The Canterbury Tales is Geoffrey Chaucer's greatest and most memorable work. In The Canterbury Tales, Chaucer uses "a fictitious pilgrimage [to Canterbury] as a framing device for a number of stories" (Norton 79). In "The General Prologue" of The Canterbury Tales, Chaucer describes in detail the pilgrims he meets in the inn on their way to Canterbury. Chaucer is the author, but also a character and the narrator, and acts like a reporter to provide a detailed description of the pilgrims. Through his description, the reader is able to paint a picture of each of the characters. In "The General Prologue," he describes each character by giving a detailed description of the character's appearance, clothing, social status, beliefs, and other relevant details. However, Chaucer never condemns his characters: "What uniquely distinguishes Chaucer's prologue from conventional estates of satire, however, is the suppression in all but a few instances of overt moral judgement. . . . It is up to the reader to draw up the moral indictment from the evidence presented with such artlessness even while falling in with the easygoing mood of 'felaweship' that pervades Chaucer's prologue to the pilgrimage" (Norton 80-81). Chaucer is thus able to create a tension between the ideal and the real. He builds up the reader's expectations and then shatters them. Although The Canterbury Tales was probably written in the late fourteenth century, many of the pilgrims of The Canterbury Tales seem real and true to life even today. One of the most memorable pilgrims of The Canterbury Tales, as well as one of the most memorable women in literature, is the Wife of Bath. The "lusty and domineering"...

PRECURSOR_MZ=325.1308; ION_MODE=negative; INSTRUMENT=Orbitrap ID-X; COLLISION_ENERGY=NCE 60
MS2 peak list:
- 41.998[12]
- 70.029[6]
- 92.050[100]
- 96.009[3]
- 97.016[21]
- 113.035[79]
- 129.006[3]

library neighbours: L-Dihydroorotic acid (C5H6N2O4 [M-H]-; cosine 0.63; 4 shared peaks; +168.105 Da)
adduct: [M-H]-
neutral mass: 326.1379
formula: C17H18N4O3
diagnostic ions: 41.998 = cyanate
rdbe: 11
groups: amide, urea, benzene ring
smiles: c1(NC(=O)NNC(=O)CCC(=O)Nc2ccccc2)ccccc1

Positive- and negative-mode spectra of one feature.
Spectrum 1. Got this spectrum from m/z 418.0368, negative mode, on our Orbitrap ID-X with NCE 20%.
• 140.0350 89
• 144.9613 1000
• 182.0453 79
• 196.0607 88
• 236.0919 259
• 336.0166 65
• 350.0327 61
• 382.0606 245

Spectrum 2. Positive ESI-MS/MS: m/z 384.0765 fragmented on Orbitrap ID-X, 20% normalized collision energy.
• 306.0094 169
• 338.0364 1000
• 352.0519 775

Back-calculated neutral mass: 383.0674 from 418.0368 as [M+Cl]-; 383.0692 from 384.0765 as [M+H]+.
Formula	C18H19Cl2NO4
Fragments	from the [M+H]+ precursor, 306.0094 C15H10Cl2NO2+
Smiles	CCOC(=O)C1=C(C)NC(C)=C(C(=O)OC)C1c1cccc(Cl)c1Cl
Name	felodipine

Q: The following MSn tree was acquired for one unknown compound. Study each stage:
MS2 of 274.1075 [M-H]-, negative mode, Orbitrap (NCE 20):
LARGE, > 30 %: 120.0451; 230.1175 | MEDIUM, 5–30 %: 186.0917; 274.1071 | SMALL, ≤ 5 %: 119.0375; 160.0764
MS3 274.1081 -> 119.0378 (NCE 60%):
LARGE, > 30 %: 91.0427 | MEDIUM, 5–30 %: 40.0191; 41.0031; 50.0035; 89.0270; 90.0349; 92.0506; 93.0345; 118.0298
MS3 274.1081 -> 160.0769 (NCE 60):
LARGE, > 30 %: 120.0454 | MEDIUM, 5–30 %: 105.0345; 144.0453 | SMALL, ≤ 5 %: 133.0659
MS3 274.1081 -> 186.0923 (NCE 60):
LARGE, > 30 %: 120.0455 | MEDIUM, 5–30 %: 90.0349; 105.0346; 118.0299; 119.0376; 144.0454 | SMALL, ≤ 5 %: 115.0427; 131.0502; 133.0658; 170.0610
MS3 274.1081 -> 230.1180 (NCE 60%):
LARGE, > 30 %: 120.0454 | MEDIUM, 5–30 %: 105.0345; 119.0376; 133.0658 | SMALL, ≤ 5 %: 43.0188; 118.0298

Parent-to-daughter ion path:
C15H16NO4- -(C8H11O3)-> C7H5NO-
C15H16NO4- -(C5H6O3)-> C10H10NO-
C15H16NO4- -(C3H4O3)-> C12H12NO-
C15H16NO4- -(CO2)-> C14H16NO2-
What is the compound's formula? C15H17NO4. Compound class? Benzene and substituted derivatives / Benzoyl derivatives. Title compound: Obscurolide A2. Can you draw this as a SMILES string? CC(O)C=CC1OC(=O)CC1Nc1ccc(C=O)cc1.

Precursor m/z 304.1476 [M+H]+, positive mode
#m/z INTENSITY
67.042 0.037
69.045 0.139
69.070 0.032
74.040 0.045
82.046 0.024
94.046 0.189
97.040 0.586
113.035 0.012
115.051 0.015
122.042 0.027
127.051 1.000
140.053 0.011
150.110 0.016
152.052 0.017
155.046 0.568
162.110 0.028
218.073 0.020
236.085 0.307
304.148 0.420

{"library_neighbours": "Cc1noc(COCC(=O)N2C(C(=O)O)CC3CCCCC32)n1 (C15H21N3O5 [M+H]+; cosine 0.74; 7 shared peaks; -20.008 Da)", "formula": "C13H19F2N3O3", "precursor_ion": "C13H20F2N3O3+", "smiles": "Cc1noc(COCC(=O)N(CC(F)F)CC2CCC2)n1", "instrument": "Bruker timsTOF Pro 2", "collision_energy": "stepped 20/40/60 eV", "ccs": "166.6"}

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...urteenth century, her ideas, beliefs, and behavior are more like a woman of the twentieth century or possibly even the twenty-first century. She is truly a woman ahead of her time.
Abrams, M. H. et al. The Norton Anthology of English Literature. Vol. 1. Sixth Edition. New York: W.W. Norton, & Co. 1993. 76-144.
Benson. Chaucer: The Canterbury Tales. February 1997. October 24, 1998. Online. Internet. Available http: icg.harvard.edu/~eng115b/
Bobr, Janet. Welcome to Camelot. 1998. October 24, 1998. Online. Internet. Available http: www.csis.pace.edu/grendel/prjs3f/arthur1.htm
Canterbury Tales. 1998. November 30, 1998. Online. Internet. Available http: userzweb.lightspeed.net/~cheezit/pilgrims/index.html
Jokinen, Anniina. Geoffrey Chaucer (ca. 1343-1400). July 1996. October 24, 1998. Online. Internet. Available http: www.luminarium.org/medlit/chaucer.htm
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